Baby on board
Here I am, having a baby again, taking advantage of my maternity time and deciding to see one of the most talked about places, Dubai. Is it that spectacular or is it just a myth? You must have made your idea about me by now and I am not normally impressed by novelty man made things but always on a hunt after the past and its traces. Let’s see how it went, what’s the reality of it.
All been said, consider winter months when booking. Best time is between late October and the beginning of April. We went in the middle of April and I know what they mean now.
Especially, if you’re coming from a place like England where at 19°C it’s officially a heatwave and everyone takes their flip flops and bathing suits, then Dubai’s weather can be too much.
We got a pretty good deal on Emirates for the tickets, always search the web. You never know when something affordable comes your way. Obviously, set yourself a budget and stick to it. If it sounds good for you, then go for it. Having a 4 months old baby, I only accepted direct flights but if you’re not in a hurry or restricted by other means, there were amazing deals involving stops, which at the end of the day is part of the adventure.
The Emirates experience was awesome, even if it was economic class, I felt royal. Really looked after, offered a massive space even if I only paid for a normal seat. But because they had availability, I was allowed to enjoy it. I loved the baby cot or bassinet, so relaxing for parents, otherwise I would’ve had to hold the baby for the whole long flight.
As soon as we landed, a strange, unpleasant smell in the atmosphere surrounded us. I’ll try to describe it the way I felt. Suffocating with hints of oil, hot tyres and dust. Oh boy, how I did not like it. Later on, I find out that it stays with you and it’s everywhere. The rhythm of building things there it’s unbelievable. Not even Google map itself can cope with it. Literally, projects are done overnight, therefore it shouldn’t be surprising that their air is so polluted.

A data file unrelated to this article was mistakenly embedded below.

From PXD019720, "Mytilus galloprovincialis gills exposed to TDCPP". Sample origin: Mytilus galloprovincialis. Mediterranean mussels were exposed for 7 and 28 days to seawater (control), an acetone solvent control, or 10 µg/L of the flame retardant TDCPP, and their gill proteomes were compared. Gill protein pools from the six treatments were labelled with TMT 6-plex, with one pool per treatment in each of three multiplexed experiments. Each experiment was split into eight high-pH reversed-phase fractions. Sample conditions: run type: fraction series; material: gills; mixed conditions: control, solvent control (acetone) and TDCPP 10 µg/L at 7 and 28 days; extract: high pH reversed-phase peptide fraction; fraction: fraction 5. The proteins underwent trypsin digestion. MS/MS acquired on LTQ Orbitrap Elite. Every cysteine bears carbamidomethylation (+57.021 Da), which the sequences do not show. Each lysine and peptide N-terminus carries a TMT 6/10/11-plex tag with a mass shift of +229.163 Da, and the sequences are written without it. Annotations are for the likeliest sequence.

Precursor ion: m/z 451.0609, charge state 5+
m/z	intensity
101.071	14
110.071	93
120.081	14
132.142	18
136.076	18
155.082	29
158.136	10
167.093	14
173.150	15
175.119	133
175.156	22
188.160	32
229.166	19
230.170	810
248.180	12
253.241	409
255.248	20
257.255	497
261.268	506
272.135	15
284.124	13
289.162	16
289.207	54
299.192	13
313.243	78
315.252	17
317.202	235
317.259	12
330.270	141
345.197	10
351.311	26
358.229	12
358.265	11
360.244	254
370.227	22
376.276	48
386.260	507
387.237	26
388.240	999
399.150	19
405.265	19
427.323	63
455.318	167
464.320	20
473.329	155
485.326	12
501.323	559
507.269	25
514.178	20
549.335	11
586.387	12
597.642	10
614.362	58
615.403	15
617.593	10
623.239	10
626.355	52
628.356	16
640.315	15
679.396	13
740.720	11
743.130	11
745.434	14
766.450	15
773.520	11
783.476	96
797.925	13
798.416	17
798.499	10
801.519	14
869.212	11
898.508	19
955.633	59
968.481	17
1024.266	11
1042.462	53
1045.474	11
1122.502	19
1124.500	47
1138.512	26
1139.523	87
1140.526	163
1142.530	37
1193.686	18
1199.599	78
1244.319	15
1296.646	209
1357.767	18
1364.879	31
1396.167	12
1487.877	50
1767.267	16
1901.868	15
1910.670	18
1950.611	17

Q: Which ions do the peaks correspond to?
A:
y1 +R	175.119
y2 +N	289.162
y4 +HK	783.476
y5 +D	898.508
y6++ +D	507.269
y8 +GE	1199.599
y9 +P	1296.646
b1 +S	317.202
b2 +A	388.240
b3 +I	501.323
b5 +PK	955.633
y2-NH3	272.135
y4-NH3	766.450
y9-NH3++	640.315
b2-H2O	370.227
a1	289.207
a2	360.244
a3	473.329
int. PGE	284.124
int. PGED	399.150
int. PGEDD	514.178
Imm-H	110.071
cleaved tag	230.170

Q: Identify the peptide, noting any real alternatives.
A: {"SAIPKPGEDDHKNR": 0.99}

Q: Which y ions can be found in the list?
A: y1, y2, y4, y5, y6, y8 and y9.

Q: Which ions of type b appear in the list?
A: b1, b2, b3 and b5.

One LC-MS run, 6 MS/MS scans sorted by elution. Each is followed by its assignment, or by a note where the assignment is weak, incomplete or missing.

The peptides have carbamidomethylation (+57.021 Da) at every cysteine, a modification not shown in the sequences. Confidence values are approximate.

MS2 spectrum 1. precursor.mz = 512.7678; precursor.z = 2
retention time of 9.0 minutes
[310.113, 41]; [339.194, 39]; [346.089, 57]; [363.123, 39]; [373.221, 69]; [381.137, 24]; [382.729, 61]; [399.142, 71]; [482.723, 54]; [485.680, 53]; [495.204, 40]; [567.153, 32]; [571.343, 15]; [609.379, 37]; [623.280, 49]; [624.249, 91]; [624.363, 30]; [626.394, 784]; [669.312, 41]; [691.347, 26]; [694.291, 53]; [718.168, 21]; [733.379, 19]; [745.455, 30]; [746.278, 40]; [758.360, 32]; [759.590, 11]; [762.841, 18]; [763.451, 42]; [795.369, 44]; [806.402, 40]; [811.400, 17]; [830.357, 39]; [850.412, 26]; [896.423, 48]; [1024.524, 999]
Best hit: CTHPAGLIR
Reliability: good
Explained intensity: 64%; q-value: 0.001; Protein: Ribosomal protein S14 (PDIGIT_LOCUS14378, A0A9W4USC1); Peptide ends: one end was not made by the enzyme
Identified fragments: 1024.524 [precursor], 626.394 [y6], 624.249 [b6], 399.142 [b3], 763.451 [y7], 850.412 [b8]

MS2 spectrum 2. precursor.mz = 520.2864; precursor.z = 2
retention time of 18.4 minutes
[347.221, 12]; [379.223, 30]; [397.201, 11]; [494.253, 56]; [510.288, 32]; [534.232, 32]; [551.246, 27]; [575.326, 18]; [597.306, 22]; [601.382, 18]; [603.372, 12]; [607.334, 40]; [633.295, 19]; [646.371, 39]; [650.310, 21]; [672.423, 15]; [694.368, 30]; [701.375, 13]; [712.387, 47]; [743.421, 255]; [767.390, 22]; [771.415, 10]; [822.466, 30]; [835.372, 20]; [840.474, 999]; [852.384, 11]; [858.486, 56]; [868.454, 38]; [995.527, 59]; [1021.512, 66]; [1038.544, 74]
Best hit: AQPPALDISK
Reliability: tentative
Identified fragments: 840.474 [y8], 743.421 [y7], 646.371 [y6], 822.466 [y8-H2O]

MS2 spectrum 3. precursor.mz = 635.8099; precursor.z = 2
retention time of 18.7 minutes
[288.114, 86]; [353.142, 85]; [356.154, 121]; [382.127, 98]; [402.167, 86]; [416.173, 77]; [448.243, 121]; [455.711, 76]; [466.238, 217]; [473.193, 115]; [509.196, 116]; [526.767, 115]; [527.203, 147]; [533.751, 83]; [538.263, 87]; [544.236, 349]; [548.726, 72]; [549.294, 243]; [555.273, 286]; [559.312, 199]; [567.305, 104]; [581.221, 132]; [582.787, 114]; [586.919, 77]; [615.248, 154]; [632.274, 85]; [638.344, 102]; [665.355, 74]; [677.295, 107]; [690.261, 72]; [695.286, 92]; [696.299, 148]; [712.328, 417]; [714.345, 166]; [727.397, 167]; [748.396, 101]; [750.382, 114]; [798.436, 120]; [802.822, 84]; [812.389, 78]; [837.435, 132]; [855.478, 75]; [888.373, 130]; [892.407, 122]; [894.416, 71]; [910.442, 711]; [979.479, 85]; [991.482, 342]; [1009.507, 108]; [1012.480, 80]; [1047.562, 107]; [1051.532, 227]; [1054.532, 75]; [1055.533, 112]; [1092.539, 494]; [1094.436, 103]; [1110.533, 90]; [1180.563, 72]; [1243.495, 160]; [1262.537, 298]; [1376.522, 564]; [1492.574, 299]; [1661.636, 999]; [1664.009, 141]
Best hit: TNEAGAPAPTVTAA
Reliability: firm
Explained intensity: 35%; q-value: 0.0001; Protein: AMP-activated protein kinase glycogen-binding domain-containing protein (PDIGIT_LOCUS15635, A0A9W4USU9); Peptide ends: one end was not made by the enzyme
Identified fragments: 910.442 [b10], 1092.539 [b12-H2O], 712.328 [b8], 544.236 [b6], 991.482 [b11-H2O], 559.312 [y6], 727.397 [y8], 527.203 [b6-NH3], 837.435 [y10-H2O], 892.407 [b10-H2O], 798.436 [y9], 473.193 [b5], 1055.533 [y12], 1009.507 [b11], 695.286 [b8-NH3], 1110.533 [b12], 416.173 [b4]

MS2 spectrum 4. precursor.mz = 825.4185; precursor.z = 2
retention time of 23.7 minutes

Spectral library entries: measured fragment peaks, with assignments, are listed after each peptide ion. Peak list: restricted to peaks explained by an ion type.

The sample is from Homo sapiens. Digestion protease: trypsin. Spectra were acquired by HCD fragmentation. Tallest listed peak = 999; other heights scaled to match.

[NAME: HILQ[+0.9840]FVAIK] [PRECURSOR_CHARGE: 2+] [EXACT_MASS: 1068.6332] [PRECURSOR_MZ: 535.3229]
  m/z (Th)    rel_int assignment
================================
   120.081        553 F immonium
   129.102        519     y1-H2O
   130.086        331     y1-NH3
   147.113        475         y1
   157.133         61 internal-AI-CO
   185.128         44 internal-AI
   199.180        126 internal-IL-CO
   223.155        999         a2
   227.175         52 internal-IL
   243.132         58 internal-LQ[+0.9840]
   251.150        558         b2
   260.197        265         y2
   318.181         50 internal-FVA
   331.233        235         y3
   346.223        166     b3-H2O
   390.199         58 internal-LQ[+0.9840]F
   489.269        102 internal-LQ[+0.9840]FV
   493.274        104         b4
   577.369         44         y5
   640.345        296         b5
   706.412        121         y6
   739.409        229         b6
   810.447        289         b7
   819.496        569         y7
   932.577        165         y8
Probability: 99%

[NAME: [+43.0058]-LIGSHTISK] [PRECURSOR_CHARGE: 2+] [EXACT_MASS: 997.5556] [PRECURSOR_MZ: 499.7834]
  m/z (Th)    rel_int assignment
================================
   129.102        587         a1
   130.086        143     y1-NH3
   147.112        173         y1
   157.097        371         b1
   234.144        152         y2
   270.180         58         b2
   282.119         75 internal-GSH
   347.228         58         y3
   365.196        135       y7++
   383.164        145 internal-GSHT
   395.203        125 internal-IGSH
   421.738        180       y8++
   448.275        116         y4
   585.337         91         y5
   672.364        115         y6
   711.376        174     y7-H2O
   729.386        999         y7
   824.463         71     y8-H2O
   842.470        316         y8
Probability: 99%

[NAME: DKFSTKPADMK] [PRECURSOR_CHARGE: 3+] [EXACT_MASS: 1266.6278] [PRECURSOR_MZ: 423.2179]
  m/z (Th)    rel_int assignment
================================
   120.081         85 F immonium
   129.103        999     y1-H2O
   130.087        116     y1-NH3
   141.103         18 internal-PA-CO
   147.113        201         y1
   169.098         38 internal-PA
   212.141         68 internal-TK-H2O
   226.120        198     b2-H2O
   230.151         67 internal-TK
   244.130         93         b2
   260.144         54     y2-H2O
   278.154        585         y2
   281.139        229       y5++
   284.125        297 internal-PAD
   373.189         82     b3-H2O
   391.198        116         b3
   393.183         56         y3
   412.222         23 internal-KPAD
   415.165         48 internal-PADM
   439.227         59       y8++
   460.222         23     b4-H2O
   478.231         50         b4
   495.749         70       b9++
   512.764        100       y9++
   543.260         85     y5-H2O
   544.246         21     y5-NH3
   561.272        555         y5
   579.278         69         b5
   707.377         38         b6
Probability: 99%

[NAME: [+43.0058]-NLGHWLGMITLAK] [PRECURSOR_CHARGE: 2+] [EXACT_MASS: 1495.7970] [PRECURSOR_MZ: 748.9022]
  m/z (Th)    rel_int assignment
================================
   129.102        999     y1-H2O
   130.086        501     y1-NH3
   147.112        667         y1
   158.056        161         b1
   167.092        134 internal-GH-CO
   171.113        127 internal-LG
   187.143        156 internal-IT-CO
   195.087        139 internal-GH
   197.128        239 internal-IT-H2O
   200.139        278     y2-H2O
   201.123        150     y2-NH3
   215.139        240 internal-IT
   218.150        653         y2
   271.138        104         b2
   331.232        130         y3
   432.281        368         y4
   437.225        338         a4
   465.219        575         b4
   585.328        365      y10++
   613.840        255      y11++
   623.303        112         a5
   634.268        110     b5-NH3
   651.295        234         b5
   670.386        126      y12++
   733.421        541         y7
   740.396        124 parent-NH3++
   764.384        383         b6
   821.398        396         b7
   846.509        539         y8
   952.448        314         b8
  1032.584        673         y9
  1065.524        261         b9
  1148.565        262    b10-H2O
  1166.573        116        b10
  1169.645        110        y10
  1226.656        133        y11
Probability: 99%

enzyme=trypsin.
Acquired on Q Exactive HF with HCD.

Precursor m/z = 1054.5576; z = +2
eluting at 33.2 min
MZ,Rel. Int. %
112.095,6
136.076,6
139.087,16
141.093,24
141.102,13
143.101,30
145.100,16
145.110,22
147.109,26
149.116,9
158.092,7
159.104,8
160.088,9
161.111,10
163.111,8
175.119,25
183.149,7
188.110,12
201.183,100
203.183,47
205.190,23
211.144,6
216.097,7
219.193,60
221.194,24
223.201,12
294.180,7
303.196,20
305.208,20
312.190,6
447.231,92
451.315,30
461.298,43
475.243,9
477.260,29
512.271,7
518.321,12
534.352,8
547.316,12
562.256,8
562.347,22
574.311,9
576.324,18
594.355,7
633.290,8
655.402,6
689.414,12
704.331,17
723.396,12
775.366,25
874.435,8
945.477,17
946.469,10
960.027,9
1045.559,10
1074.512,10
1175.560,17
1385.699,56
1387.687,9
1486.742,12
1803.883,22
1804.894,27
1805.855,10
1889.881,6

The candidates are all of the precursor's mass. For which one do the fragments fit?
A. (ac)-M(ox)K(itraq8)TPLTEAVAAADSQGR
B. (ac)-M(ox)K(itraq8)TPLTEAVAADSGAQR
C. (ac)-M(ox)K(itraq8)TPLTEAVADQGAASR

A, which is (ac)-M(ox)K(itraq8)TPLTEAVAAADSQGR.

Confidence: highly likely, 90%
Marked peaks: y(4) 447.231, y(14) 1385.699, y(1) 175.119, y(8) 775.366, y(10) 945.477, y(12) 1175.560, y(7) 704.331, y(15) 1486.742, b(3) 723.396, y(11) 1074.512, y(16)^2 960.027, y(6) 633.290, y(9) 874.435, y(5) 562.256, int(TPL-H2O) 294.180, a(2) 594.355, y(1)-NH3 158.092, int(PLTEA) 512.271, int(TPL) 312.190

First time in Dubai
If you’re like me, never been before, please don’t consider staying in the city centre, like I did, lol. Leave this area for business and working people. You are coming on holiday, to rest, to enjoy views and to wake up on a Holiday destination. Exactly, what you don’t find in the city centre. It’s noisy, crowded, fast moving, and alive early in the morning. Alright, before you judge me, the idea behind was to visit as much as I could, to be well connected to the subway, which is the public transport (good transport network coverage but time limited) and in the middle of the radius area I wanted to go. Again, not a good choice. Look into staying on any of the branches of the Palm Island, Dubai marina area or Dubai Creek area.
“To rent or not to rent”
Plus, consider taxis as a way of moving around or rent a car, we filled up a tank of an SUV with only £ 20, crazy, ha? and so unfair. The actual cost of renting the car was £180 for a week, we didn’t choose the cheapest one, so lots of opportunities in this field and it’s totally worth it. Roads are a pleasure to drive, there are quite a few with tolls but don’t worry about it, everything will be retained after you give the car back, we made a calculation that every time you would pass on one of these roads it will cost you £1.
Having a baby with us has led to a lot of questions when packing, don’t worry at all. You find most of the brands there of baby food and accessories. They got M&S and Waitrose, if you prefer more British brands. But also have a look at this website, https://www.hire4baby.co/ they are renting almost anything for your baby, for reasonable prices. Just let them know what you need, the hotel you stay and time-frame and you’ll find them ready for you at the accommodation.
Where to first?
Dubai is abundant in things to do, many family activities, and nice beaches. Talking about public beaches, I’ve noticed it’s way better if you choose a private beach club, where you pay a fee and have access to both their pool sun lounges and the ones on the beach. I’ll quickly explain why. The price for a sun bed and umbrella on a public beach is around 200 AED whereas the entrance at one of this clubs can be less than 100 AED and you get access to toilets, showers with all the toiletries included, free parking, sometimes they give incentives like free drinks or starters and it’s way more peaceful. The only thing to bear in mind is that many of these are adults only, you’ll have to check prior. Though I must admit, we found a beautiful secluded, wild beach (no facilities) that we enjoy a lot. You’ll find it known as the Secret beach, it’s situated between the Palm and Burj Al Arab and it actually has a name, Al Sufouh Beach.